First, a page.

the shape of leadership

Unstring the Bow

Answering Jesus’ Call to Rest

“Come with me by yourselves to a quiet place and get some rest” (Mark 6:31, NIV).


This was Jesus to His disciples. “Get some rest.” Explaining the familiar but powerful “unstringing” metaphor, writer George Grant recounts:

At the end of the thirteenth century when the Norman English bowmen began to pioneer the powerful new military technology of the long bow … they discovered that the very best precaution that a bowman could take for his weapon was simply to unstring the bow when it was not in use. To release the tension, relax the pressure, and relieve the strain allowed the bow to last longer, snap back faster, and set arrows to flight further. A bow that was never unstrung would quickly lose its effectiveness. A bow that was never relaxed became useless as an offensive weapon.

As ministers of the gospel, given the soul-intensive, schedule-demanding work that such a calling entails, we must never underestimate our need to periodically relax, laugh, have fun, engage in activities that renew us emotionally, and, in general, “unstring the bow” of our ministry lives.

In a more confronting way, professor and best-selling author Barbara Brown Taylor has some rather frank things to say to us about the refusal to rest.

I do not mean to make an idol of health, but it does seem to me that at least some of us have made an idol of exhaustion. The only time we know we have done enough is when we are running on empty and when the ones we love most are the ones we see the least. When we lie down to sleep at night, we offer our full appointment calendars to God in lieu of prayer, believing that God — who is as busy as we are — will surely understand.

Over the years, I have found that the symptoms of exhaustion bear striking similarity to those of spiritual warfare — discouragement, an inability to enjoy simple pleasures, a lack of motivation, tormenting thoughts that tear away at our sense of identity and accomplishment, relationships that are not working, high levels of internalized anger, vulnerability to temptation, and a general sense of living under a cloud.

The enemy then intentionally exploits unregulated exhaustion to gain a foothold in our lives. He wants to take us out physically, emotionally, and spiritually while God is working to keep us in for the long run. That makes rest more than a selfish indulgence; it is part of our battle strategy.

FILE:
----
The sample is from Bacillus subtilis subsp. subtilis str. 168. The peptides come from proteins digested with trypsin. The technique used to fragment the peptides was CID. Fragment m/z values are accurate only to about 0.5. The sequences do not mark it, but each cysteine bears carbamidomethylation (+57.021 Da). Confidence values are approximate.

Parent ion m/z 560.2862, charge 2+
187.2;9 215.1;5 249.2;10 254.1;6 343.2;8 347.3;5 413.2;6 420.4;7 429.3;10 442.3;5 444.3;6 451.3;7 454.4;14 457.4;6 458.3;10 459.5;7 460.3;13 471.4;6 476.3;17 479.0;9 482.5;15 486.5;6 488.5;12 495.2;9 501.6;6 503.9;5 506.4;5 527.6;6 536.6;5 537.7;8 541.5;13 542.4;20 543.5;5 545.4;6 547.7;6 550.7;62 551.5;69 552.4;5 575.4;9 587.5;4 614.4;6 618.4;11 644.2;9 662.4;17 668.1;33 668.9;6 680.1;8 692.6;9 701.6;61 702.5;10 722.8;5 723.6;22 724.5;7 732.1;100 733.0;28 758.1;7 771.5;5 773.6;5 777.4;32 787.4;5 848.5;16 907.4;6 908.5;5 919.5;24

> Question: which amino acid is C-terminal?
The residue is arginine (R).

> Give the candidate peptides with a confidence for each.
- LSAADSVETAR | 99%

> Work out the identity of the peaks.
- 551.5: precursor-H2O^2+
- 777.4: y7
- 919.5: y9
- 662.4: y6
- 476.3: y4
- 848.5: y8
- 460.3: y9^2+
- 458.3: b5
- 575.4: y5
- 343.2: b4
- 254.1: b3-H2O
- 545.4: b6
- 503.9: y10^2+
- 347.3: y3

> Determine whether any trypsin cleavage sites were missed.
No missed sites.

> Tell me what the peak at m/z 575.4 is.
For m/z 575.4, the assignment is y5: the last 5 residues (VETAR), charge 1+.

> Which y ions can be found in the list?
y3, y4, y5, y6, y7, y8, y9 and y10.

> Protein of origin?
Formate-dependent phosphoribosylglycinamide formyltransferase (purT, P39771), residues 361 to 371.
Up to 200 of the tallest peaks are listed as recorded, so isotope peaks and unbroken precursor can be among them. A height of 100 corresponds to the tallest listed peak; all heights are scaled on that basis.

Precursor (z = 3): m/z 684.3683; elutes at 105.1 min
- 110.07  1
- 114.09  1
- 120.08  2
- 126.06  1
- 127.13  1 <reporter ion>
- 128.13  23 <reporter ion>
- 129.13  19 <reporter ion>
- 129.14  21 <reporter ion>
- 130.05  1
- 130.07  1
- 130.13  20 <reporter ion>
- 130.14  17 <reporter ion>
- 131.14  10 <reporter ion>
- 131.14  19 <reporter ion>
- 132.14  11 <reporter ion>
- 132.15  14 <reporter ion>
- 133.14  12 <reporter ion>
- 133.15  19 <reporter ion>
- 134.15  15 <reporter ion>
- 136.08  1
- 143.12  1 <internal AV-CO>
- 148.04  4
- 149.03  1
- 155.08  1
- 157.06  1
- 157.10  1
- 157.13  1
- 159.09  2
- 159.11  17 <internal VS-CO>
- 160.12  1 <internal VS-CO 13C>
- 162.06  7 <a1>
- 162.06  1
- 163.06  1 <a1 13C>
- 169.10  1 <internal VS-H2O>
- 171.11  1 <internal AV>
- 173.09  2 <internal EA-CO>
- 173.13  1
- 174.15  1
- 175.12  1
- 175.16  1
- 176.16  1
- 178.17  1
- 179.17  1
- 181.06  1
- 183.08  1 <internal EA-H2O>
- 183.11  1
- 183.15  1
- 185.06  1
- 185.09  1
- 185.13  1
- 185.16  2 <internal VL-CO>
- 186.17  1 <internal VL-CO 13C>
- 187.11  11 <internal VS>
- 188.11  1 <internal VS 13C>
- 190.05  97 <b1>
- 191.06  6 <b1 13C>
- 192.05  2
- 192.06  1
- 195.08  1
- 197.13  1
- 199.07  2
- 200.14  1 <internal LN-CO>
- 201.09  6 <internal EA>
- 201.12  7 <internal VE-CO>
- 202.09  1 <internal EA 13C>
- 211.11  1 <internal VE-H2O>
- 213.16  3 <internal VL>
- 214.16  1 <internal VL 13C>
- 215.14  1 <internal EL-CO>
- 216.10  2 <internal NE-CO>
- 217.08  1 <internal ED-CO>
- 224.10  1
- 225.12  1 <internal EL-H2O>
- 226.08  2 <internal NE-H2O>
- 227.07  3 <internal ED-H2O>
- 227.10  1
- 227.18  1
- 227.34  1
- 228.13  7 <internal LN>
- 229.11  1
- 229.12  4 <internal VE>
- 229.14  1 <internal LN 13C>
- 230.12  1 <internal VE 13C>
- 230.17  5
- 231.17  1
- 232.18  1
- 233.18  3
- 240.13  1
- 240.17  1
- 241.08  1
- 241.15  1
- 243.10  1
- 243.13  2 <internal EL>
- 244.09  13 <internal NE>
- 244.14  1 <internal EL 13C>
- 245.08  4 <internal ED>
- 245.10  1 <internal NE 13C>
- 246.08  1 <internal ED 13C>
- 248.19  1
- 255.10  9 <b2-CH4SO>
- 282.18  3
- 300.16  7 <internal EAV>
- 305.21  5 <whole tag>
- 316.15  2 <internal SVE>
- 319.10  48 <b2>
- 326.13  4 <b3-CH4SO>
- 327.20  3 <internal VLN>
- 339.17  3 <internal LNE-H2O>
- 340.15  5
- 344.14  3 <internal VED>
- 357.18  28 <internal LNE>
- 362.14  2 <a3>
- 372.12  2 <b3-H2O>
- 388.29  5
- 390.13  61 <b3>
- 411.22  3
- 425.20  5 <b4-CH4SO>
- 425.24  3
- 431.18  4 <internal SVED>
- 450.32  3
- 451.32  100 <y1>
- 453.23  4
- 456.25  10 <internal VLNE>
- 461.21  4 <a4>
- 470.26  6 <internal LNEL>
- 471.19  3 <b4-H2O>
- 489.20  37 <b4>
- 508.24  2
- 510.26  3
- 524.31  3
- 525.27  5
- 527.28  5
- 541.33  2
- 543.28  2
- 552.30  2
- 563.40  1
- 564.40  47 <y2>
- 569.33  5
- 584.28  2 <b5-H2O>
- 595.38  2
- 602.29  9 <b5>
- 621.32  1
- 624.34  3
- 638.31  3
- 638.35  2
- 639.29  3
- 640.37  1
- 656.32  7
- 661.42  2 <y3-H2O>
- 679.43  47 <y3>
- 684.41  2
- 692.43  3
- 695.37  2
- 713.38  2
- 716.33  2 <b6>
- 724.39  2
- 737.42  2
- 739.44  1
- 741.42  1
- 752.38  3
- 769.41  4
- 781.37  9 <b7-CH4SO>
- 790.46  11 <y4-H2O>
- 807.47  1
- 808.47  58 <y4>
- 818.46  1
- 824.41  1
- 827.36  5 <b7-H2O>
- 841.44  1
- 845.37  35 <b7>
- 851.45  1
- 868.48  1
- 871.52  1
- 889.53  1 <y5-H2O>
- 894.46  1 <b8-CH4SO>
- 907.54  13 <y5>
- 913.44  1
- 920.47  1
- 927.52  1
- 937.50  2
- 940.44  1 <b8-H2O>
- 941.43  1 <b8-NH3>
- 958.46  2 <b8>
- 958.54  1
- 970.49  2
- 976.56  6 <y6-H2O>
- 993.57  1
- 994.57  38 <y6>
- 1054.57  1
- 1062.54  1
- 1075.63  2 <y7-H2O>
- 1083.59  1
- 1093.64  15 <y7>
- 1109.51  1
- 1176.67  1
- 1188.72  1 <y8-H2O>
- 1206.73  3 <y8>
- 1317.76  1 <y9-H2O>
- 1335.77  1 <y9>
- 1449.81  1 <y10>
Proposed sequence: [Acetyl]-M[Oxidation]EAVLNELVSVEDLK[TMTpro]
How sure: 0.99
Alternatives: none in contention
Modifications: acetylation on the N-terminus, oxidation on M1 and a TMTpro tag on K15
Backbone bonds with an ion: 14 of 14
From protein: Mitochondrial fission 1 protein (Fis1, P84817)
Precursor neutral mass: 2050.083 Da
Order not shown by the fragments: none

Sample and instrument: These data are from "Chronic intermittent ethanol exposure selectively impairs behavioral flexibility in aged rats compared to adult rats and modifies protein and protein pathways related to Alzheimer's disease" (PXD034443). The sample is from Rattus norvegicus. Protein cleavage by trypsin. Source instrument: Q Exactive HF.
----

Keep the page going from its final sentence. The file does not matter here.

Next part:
The enemy exploits unregulated exhaustion to gain a foothold in our lives.

I trust that this summer you will be able to get away for a while and rest. We hope to see many of you at General Council in Anaheim, California. Exhaustion is partly spiritual and emotional in nature.

Although the schedule of General Council is demanding, we are anticipating a powerful move of the Holy Spirit that will renew us in ways that we desperately need. The fellowship we will experience with other people who share our same calling and passion for ministry will also nourish us emotionally.

And, if you can take a few extra days before or after Council, let me encourage you to do some vacationing there. For many years, I lived and pastored just a few miles from the Anaheim Convention Center. The Southern California area is amazing in what it offers for touring, hiking, sightseeing, hitting the beach, visiting amusement parks and, in general, getting away from daily routines.

Even if you can’t make it to General Council, it’s still important to break away for a while. Time for rest is a complicated issue, especially for bivocational pastors. But, although it’s easy to blame the demands of church and people for why we neglect our families and live with exhaustion, sometimes the real problem is us. The feeling that everyone needs us, all the time, may be more rooted in our ego needs and drivenness than in our God-given calling.

Taking a true vacation is, for some of us, an actual act of humility by which we surrender our sense of indispensability and trust God to take care of things for a while. It also confronts the human tendency to confuse our “self” with our “work,” an identity confusion that seriously depletes us over time.

We may also fight false guilt when we rest. I love the title of the book, Why Do I Feel Guilty When I Say No? That is me too much of the time. But guilt is like cholesterol — there is the good kind and the bad kind, or what Paul calls in 2 Corinthians 7 godly sorrow and worldly sorrow.

Separating Holy Spirit conviction from false guilt has been a longtime journey in my life. Yet pacing myself, replenishing physically and emotionally, and doing what it takes to be healthy and durable is worth the battle against false guilt. I also remind myself that self-denial and self-neglect are two very different things.

Jesus said, “Get some rest.” Unstring the bow. For the sake of our families and our ministries, may we not neglect that call.

This article originally appeared in the Summer 2017 issue of Called to Serve, the Assemblies of God ministers letter.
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